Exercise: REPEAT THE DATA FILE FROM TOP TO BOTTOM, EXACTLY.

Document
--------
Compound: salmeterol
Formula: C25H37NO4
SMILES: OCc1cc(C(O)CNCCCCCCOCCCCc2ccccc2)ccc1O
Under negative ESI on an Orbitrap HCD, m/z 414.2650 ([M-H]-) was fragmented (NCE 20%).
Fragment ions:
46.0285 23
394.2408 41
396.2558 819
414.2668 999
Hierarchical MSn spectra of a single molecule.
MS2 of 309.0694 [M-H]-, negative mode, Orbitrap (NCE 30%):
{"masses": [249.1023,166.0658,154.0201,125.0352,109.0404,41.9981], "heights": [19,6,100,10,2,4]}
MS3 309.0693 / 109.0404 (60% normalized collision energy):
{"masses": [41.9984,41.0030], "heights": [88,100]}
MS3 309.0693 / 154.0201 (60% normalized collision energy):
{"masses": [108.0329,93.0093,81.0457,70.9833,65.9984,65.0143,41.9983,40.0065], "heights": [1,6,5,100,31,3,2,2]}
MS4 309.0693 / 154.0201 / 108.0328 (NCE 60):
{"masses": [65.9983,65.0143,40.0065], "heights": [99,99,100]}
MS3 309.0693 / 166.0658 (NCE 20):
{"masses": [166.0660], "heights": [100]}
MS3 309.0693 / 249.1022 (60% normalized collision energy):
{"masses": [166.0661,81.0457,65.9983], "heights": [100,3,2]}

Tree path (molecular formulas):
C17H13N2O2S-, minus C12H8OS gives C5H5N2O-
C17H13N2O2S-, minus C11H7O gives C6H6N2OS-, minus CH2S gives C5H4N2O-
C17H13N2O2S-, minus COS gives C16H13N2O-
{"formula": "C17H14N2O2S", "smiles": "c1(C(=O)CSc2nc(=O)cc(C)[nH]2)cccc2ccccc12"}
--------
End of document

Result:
Compound: salmeterol
Formula: C25H37NO4
SMILES: OCc1cc(C(O)CNCCCCCCOCCCCc2ccccc2)ccc1O
Under negative ESI on an Orbitrap HCD, m/z 414.2650 ([M-H]-) was fragmented (NCE 20%).
Fragment ions:
46.0285 23
394.2408 41
396.2558 819
414.2668 999
Hierarchical MSn spectra of a single molecule.
MS2 of 309.0694 [M-H]-, negative mode, Orbitrap (NCE 30%):
{"masses": [249.1023,166.0658,154.0201,125.0352,109.0404,41.9981], "heights": [19,6,100,10,2,4]}
MS3 309.0693 / 109.0404 (60% normalized collision energy):
{"masses": [41.9984,41.0030], "heights": [88,100]}
MS3 309.0693 / 154.0201 (60% normalized collision energy):
{"masses": [108.0329,93.0093,81.0457,70.9833,65.9984,65.0143,41.9983,40.0065], "heights": [1,6,5,100,31,3,2,2]}
MS4 309.0693 / 154.0201 / 108.0328 (NCE 60):
{"masses": [65.9983,65.0143,40.0065], "heights": [99,99,100]}
MS3 309.0693 / 166.0658 (NCE 20):
{"masses": [166.0660], "heights": [100]}
MS3 309.0693 / 249.1022 (60% normalized collision energy):
{"masses": [166.0661,81.0457,65.9983], "heights": [100,3,2]}

Tree path (molecular formulas):
C17H13N2O2S-, minus C12H8OS gives C5H5N2O-
C17H13N2O2S-, minus C11H7O gives C6H6N2OS-, minus CH2S gives C5H4N2O-
C17H13N2O2S-, minus COS gives C16H13N2O-
{"formula": "C17H14N2O2S", "smiles": "c1(C(=O)CSc2nc(=O)cc(C)[nH]2)cccc2ccccc12"}